I haven’t fought Algalon yet, but after thinking about this, I realised that there are two kinds of fights, execution-based fights and planning-based ones. To explain the difference, I’ll compare a few encounters.

Execution

An example of an execution-based fight is Heigan, in Naxx. It’s execution-based because the mechanics of the fight basically force a certain strategy. When there’s bad stuff coming out of 3/4 the floor and a spellcasting debuff around the boss, it’s pretty obvious that you’re going to stack your ranged away from the boss and stand on the safe part of the floor. So the fight comes down to your raid being able to stay alive during the dance and cleanse some stuff. That’s the entire fight.

Aside from bugs that allowed you to hide in one corner of the room and avoid the bad green stuff completely, Heigan doesn’t really require any kind of planning as long as the raid is aware of the mechanics. A lot of Naxx is like this, perhaps to its detriment. Look at fights like Patchwerk, Grobbulus, Gluth, Thaddius, etc. Every Naxx pug I’ve done has used the same strategies for all of these encounters, which I’m taking to mean that there isn’t a large element of planning to them.

Planning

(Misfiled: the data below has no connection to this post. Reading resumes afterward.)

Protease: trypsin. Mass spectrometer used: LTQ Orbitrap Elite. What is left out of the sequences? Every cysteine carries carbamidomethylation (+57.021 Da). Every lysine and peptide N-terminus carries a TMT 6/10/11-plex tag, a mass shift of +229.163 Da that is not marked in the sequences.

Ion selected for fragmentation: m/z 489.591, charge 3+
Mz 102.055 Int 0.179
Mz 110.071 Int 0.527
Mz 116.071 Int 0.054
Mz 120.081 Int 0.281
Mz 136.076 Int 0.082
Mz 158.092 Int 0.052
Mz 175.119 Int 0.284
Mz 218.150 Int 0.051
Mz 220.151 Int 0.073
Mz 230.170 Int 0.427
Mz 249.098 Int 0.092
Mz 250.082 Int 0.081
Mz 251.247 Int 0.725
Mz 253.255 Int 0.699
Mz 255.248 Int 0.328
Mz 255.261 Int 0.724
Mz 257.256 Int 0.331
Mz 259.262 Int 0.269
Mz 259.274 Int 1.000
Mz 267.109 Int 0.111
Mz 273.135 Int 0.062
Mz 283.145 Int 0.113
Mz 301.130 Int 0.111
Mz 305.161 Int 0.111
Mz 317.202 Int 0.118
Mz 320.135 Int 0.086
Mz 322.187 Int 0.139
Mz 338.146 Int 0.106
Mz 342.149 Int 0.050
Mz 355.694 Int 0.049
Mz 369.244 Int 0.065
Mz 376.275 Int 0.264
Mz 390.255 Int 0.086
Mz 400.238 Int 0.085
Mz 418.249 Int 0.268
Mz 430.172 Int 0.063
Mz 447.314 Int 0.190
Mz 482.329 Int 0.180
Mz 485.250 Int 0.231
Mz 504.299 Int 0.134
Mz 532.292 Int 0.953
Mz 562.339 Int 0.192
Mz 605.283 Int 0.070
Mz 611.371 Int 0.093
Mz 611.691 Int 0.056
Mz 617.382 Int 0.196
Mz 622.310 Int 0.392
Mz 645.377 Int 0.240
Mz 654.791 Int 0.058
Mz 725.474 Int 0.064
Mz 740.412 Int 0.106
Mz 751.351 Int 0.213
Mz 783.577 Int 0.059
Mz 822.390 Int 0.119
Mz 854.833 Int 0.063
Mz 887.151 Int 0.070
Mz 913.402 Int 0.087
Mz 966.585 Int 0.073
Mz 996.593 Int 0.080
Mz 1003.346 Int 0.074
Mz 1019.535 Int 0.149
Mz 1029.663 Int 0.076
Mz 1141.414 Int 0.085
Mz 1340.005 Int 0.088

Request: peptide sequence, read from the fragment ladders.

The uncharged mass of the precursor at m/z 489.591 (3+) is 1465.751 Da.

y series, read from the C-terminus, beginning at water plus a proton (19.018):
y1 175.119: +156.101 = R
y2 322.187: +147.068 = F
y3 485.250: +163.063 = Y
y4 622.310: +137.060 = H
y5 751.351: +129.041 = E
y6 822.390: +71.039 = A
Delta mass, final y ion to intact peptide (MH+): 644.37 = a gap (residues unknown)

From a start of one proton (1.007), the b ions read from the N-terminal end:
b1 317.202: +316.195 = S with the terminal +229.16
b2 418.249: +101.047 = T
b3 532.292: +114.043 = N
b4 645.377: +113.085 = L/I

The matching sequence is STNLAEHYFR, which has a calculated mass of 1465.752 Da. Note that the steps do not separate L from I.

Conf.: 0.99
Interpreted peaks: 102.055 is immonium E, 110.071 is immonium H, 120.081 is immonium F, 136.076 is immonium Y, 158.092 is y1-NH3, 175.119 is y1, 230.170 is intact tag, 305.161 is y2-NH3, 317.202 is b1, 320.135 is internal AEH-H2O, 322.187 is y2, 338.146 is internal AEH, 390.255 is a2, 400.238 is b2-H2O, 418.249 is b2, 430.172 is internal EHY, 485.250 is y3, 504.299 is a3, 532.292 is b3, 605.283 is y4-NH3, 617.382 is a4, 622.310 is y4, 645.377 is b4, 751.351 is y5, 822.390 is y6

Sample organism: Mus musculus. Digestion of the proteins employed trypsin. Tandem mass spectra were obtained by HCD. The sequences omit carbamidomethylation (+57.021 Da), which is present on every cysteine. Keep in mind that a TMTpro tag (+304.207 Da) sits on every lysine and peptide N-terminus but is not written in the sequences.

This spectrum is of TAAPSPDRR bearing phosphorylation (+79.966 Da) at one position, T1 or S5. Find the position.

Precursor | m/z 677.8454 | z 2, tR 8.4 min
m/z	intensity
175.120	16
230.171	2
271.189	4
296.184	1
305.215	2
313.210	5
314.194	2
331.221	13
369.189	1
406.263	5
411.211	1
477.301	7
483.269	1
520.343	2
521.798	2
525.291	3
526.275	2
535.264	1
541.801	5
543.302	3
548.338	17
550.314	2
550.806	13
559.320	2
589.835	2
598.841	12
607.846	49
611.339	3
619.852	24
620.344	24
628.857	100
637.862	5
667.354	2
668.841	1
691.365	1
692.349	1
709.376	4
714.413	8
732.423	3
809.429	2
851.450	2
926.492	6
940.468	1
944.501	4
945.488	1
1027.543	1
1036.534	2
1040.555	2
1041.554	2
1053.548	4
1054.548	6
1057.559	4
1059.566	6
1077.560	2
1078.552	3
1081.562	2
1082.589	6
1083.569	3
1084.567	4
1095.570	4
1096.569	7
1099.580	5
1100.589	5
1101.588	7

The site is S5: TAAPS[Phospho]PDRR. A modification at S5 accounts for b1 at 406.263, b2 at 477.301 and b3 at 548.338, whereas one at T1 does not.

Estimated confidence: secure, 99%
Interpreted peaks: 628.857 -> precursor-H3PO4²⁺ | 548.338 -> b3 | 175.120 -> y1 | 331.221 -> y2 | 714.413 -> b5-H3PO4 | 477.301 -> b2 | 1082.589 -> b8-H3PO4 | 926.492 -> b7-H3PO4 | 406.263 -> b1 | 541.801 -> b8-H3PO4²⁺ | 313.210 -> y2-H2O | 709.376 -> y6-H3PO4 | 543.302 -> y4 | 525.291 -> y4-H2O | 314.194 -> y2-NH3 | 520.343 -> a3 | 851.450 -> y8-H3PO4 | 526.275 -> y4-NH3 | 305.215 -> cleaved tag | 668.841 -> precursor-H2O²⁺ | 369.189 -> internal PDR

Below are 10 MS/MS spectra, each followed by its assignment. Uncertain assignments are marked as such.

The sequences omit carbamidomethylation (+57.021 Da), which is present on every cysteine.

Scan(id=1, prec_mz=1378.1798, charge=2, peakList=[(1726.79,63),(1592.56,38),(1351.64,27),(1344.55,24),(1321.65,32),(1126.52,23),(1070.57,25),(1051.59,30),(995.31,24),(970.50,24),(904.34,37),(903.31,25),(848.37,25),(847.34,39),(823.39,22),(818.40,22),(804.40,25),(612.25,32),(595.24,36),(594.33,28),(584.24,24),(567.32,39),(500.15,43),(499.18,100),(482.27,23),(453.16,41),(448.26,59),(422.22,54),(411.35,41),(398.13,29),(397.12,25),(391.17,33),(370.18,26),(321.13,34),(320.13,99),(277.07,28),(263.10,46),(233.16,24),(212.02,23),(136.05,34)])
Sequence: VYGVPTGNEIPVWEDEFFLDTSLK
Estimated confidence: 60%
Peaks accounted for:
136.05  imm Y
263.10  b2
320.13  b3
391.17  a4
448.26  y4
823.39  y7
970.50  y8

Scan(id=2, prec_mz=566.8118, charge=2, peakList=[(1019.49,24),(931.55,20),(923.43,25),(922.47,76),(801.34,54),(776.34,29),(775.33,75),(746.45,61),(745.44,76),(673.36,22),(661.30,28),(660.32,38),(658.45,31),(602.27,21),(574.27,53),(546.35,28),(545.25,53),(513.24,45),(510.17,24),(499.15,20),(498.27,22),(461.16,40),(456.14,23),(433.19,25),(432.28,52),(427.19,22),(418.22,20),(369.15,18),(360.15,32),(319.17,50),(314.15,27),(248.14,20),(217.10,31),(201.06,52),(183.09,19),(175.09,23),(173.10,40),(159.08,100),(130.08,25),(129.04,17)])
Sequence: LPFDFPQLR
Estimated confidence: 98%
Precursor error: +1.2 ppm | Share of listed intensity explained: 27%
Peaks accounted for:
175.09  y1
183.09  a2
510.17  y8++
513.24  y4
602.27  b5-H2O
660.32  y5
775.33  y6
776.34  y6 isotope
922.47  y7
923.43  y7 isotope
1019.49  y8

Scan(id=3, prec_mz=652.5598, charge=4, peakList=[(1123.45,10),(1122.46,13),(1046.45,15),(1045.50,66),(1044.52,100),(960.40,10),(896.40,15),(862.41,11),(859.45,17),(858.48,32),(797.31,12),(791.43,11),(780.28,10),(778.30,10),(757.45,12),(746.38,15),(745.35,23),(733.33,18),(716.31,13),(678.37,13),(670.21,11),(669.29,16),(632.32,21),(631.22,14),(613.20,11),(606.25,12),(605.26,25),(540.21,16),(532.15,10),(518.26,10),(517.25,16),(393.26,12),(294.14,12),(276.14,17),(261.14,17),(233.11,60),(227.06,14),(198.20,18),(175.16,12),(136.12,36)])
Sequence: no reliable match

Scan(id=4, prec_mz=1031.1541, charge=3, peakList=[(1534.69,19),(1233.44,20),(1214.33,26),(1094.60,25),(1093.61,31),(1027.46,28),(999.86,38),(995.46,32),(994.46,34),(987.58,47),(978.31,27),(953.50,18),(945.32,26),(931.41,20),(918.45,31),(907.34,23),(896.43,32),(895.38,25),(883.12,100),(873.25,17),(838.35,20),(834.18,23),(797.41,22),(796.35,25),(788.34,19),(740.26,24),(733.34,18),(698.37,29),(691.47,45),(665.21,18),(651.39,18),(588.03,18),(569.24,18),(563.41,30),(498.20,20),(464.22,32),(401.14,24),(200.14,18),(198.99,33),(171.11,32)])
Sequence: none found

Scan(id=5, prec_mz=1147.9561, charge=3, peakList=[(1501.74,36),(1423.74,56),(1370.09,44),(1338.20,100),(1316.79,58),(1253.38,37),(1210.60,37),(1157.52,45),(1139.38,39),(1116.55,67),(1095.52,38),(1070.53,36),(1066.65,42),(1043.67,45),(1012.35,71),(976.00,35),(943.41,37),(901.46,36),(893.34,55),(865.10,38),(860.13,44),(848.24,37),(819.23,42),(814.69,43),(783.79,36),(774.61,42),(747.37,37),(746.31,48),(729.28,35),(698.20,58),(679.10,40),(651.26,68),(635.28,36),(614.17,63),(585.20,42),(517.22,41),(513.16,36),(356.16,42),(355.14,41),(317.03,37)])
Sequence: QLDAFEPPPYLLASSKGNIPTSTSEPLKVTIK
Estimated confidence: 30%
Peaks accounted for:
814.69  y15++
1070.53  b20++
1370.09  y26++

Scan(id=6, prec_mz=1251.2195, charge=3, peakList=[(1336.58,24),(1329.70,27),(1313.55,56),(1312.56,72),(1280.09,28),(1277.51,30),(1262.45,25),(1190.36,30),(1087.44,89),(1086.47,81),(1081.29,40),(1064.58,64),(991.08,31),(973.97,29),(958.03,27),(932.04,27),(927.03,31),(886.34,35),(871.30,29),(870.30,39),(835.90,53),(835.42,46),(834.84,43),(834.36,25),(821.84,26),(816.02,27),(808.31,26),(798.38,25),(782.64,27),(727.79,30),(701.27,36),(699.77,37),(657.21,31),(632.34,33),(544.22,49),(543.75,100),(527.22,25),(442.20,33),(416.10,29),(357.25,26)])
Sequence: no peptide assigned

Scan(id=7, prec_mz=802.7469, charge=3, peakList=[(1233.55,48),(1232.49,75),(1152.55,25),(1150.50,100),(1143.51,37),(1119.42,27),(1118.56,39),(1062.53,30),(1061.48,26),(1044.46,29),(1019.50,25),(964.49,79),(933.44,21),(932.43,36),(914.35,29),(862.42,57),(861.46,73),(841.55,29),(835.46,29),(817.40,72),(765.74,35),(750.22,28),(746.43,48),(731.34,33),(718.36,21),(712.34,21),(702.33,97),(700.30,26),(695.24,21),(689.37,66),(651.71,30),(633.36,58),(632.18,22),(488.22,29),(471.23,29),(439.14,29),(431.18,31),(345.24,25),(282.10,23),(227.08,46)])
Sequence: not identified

Tristan used the example of Algalon, but since I haven’t been there yet I’m going to use Anub’arak. The execution element of Anub’arak is fairly simple (execution here meaning avoiding getting hit by spikes, using permafrost to the advantage of the raid and killing the adds in a timely manner). During an attempt on this boss last night, we were executing everything well. Unfortunately, the boss enraged before we could get into the Locust Swarm phase. What this meant was that our strategy was flawed.

Since we didn’t always tank the adds close to the boss, we lost a lot of damage on the boss and the adds from cleave damage, both from ranged and melee. So the fix is to change our strategy to maximize damage on the boss while also getting the adds down quickly. So the planning element of a fight comes, in this case, when the execution aspect of a fight is not so rigid as to predetermine strategy.

Another example of a planning fight is Vezax. The execution aspect of this fight includes avoiding Shadow Crash, interrupting Searing Flame and properly using Saronite Vapors to regenerate mana (on normal mode, anyways). But unlike Heigan, you can’t just explain to your raid “avoid crashes, DPS the boss and interrupt” in order to succeed. You have to create a strategy to maximize the uptime of Shadow Crash DPS time and get the best placement on the Crashes. I doubt that every Ulduar pug uses the same Vezax strategy, unlike Naxx.

New direction?